I respect the impact he's had on the game from a pure basketball standpoint as well as a cultural/style standpoint. From the moment he crossed up Michael Jordan at the top of the key during his mini-'fro'd rookie season, the kid put the league on notice that he was going to be a force.
My connection to the volatile guard goes back even further than that. Believe or not (and I suspect many of you won't, but that's OK), we once ran in the same metro D.C.-area summer leagues and what is now AAU tournaments. Of course, that, for me, was 40 pounds and 15 years ago. OK, 45 pounds.
Yes, a long, long, long time ago. At least on this end. I only wish for Iverson's sake that his career would end far better than it apparently is going to after Monday's news that he's agreed to terminate his one-year contract with the Memphis Grizzlies. Iverson left the team a week ago after a fall out with coach Lionel Hollins over his role and to attend to a legitimate personal matter.
But it was over before it ever really started on Beale Street for A.I.
Now, I'm not sure if he's the answer for any team in the league. Not even at basement bargain, non-guaranteed contract prices. He's run his reputation into the ground. Only the Grizzlies were willing to gamble on him after the meltdown in Detroit last season.
Iverson was quite a polarizing topic among Heat fans over the summer when he launched his free-agency campaign at a charity function in Virginia, placing Miami atop his list of preferred destinations. I covered the event and spoke to Iverson at length about how things went down and how he planned to restore his image, show up at a camp and outwork everyone and become a force again in the league.
He was convincing. He even cried when he was asked about how his image has taken a beating throughout his career, mainly from misunderstandings and self-inflicted wounds. But the Heat was right for never allowing any interest in Iverson to simmer above luke-warm.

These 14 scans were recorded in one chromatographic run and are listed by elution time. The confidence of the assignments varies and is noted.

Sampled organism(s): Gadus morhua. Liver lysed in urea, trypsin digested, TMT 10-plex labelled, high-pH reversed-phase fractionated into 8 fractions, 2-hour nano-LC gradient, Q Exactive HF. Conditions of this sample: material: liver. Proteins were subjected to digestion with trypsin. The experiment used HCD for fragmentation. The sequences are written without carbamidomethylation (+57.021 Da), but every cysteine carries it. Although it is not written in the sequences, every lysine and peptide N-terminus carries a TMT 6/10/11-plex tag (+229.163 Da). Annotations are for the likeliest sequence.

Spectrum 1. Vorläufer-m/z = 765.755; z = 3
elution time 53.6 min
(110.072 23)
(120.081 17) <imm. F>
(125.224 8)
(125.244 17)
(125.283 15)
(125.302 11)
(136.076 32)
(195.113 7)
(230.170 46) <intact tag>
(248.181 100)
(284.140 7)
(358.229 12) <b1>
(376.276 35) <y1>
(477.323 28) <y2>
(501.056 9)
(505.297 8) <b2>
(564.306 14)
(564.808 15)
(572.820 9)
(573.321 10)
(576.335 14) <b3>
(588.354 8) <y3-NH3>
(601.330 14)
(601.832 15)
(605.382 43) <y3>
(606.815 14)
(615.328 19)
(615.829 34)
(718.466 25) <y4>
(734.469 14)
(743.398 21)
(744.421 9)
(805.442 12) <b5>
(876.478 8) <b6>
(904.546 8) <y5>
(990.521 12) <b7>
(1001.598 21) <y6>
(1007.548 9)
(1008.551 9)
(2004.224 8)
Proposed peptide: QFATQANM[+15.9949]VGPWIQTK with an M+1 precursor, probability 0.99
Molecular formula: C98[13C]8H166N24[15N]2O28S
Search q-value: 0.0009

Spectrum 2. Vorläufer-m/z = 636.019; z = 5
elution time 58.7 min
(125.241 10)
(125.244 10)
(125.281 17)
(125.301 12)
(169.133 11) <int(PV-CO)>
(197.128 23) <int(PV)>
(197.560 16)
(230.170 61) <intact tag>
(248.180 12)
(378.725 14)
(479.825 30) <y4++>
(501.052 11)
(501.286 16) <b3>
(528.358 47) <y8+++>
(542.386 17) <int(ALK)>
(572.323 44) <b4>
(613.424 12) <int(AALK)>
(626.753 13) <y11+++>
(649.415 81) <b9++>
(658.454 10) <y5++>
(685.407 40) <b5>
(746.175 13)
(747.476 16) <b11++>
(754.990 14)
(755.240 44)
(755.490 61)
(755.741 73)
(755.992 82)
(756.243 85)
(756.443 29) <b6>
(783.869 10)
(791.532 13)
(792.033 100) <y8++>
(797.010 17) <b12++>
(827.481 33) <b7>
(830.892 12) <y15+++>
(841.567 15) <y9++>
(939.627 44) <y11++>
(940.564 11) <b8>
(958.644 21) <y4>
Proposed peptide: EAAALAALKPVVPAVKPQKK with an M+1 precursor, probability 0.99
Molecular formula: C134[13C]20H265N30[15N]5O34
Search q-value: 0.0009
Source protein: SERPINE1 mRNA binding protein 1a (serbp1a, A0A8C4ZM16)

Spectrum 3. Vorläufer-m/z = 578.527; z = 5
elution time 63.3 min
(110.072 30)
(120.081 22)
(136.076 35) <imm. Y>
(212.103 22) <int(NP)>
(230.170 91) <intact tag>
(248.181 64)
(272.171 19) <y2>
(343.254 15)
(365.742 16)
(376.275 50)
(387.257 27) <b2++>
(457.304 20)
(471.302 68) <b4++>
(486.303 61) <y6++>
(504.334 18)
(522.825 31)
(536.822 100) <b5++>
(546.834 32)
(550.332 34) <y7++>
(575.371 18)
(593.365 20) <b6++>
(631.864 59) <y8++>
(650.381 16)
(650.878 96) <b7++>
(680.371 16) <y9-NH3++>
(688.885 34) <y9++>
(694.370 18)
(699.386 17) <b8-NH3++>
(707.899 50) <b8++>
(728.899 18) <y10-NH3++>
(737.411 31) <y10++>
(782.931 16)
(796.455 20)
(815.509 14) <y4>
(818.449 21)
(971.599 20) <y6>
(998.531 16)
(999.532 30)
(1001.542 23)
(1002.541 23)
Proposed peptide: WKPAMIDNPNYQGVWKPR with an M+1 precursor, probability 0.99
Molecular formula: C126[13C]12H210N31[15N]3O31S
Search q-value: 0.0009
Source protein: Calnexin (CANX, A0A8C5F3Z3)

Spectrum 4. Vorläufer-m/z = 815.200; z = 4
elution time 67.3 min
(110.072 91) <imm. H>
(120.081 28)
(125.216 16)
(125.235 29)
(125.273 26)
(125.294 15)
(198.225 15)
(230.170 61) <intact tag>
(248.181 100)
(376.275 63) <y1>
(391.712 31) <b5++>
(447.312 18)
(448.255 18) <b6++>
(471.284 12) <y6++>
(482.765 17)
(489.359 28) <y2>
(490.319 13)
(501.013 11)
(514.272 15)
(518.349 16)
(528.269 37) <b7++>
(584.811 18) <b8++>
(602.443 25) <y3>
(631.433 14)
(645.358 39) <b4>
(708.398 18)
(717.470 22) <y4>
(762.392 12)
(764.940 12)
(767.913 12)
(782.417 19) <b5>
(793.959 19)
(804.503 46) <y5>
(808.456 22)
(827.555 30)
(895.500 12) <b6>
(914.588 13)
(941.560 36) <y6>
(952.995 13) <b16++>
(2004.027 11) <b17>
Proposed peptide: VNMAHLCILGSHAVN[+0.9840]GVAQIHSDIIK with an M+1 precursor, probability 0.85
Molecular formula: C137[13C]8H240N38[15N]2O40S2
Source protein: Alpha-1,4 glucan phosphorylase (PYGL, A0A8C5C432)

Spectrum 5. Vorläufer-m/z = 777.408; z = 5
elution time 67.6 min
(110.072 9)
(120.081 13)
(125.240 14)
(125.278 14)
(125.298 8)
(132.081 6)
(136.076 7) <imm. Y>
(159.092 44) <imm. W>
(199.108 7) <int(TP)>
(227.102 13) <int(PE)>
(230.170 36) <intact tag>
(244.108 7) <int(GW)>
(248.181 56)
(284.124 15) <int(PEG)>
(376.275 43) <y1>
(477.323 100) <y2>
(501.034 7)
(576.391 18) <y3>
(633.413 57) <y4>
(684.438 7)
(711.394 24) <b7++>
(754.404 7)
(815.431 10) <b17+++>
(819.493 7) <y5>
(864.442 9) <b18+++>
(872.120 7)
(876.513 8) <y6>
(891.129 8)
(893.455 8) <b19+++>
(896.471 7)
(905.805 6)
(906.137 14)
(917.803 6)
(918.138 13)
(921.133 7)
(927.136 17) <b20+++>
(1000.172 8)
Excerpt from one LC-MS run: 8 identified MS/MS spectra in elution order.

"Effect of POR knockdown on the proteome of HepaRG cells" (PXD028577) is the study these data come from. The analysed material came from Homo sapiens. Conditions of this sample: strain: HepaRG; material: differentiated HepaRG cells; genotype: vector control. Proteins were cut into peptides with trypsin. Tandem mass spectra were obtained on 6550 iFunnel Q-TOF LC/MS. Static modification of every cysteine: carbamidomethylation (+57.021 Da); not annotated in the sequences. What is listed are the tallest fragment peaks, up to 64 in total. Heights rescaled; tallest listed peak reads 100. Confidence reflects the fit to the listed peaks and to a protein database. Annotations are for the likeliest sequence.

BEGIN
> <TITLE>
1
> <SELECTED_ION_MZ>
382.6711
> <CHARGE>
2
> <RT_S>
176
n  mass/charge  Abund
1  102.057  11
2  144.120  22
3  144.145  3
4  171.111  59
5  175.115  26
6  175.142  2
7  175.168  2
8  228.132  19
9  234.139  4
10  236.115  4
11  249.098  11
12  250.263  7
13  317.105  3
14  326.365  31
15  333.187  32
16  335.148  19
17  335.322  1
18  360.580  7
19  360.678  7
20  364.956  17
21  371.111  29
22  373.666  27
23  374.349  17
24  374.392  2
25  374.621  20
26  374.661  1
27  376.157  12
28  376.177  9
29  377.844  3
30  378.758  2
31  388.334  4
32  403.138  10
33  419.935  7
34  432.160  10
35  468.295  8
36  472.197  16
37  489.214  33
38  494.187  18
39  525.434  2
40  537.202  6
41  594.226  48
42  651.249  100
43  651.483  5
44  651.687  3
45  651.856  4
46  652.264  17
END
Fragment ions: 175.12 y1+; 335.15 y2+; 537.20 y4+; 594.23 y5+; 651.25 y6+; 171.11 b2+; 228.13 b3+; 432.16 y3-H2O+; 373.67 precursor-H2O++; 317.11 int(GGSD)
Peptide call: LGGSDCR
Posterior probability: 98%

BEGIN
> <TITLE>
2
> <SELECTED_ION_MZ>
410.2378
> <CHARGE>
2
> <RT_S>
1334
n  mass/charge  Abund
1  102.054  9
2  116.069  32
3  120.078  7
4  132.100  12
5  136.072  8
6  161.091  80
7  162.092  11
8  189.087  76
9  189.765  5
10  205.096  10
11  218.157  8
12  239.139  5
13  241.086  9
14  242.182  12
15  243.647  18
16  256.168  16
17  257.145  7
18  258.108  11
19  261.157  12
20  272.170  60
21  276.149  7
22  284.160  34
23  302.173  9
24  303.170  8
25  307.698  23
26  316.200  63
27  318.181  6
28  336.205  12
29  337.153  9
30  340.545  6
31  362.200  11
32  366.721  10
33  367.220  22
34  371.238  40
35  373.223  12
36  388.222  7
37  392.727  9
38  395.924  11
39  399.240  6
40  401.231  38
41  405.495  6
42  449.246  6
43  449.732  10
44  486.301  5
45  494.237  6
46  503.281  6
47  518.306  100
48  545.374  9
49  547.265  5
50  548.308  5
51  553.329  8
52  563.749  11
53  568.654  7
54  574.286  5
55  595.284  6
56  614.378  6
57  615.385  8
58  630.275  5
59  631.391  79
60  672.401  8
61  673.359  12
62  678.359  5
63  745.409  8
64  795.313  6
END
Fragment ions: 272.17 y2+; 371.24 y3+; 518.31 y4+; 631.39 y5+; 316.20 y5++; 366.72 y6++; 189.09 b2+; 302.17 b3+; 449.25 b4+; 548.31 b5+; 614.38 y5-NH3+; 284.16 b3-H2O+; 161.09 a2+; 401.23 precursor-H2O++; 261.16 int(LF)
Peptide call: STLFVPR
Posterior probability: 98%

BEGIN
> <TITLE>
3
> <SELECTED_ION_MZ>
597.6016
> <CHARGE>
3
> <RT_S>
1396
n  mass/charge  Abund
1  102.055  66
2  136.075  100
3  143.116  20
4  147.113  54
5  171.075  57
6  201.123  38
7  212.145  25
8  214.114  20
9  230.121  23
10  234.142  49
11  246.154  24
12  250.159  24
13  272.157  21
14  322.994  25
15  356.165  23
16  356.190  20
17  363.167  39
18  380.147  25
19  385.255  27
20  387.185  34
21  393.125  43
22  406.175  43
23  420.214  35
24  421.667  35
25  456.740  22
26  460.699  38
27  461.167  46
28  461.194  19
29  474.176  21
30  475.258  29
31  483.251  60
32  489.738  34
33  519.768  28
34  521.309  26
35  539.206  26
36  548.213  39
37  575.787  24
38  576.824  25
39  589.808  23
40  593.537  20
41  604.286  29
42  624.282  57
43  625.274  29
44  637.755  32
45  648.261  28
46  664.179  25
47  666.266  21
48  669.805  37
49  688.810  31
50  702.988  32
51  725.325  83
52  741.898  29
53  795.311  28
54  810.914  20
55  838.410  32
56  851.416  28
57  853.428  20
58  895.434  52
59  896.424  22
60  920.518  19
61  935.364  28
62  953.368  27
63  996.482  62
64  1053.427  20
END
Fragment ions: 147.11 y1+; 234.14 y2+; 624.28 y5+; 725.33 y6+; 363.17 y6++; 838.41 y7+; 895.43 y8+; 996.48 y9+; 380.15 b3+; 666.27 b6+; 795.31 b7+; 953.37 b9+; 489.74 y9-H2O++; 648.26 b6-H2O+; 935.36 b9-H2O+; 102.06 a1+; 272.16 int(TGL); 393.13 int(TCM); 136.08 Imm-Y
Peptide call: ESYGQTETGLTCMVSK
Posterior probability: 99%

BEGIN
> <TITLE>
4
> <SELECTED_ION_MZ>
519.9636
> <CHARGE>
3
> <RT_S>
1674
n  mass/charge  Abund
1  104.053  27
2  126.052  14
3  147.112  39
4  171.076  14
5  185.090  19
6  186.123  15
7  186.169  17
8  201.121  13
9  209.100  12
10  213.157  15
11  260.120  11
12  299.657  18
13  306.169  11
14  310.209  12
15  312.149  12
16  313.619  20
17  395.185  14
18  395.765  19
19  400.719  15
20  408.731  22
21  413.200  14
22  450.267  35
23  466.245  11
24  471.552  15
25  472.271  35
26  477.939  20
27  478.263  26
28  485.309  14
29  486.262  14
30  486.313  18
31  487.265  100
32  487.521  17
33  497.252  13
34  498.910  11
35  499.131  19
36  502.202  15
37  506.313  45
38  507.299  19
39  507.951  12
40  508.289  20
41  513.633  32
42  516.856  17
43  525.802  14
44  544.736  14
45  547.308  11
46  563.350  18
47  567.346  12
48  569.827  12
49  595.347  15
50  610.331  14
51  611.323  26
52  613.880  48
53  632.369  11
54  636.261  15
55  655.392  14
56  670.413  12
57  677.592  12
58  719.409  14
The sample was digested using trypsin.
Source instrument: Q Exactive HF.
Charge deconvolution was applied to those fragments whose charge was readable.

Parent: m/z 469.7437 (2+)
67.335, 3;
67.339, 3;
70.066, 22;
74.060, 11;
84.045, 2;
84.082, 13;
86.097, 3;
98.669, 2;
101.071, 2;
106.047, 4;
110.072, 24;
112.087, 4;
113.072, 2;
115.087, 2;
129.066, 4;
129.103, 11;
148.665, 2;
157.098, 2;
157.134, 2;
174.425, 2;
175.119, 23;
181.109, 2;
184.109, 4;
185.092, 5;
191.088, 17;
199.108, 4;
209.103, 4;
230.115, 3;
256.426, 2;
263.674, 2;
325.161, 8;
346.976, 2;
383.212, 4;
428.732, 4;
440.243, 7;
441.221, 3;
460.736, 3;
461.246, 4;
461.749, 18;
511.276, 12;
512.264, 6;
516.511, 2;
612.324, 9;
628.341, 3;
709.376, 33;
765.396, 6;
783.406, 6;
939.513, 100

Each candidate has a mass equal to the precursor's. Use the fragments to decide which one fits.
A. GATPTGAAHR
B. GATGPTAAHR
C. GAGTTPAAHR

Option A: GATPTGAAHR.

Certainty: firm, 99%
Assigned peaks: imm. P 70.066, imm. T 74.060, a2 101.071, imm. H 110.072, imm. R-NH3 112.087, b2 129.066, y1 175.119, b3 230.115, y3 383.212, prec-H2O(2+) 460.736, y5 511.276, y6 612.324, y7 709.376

Because the same thing that happened in Memphis would probably have happened here, if not worse. Even with all of the respect/love Iverson said he has for Dwyane Wade and Pat Riley, it wouldn't have trumped the pride he carries in that barely 6-foot frame that is as tough as they've come in NBA history.
But there would have been a Shaq-sized tension in the locker room at the first sign of distress over his role behind Mario Chalmers. There would have been migraines throughout the coaching staff had second-year man Erik Spoelstra been in charge of soothing Iverson's ego and demands.
And after things ended sort of icy between D. Wade and Shaq a few years ago, Riley certainly couldn't afford to have another aging NBA legend taint the franchise in a year when the priority is to keep Wade happy and a pen handy for his signature at all times.
Yes, this Heat team still has some holes. And Iverson, now available again, still has some game left. But Miami is still 7-2 and in position to match the best 10-game start in franchise history thanks to the moves Pat Riley didn't make this summer. Sure, break down the record and you'll find two wins against the woeful Wizards, a pair against Big Apple-area busters and another against an Indiana team that put the "H" in horrible on the eve of Halloween.
But, as Wade said recently, "We're winning the games that we're supposed to win. Especially at home. Now, we'll find out a lot more about ourselves once we go out on the road."
More important, Miami is winning relatively headache free.
Now, there probably isn't one team that supports its coach or cares about chemistry in the locker room that would truly touch Iverson at this point. So I guess that leaves the Warriors, Nets, Knicks and Clippers among potential suitors.
As for Memphis, the Grizzlies traded in Iverson's baggage for Jamaal Tinsley's. The Heat is probably going to turn out right for shying away from Tinsley, too, despite the mixed messages his agent sent last summer regarding Miami's interest.
And if things don't work out with Tinsley in Memphis, we hear Latrell Sprewell is next on the Grizzlies list.
When it comes to Iverson and Tinsley, Riley was right for standing, well, pat.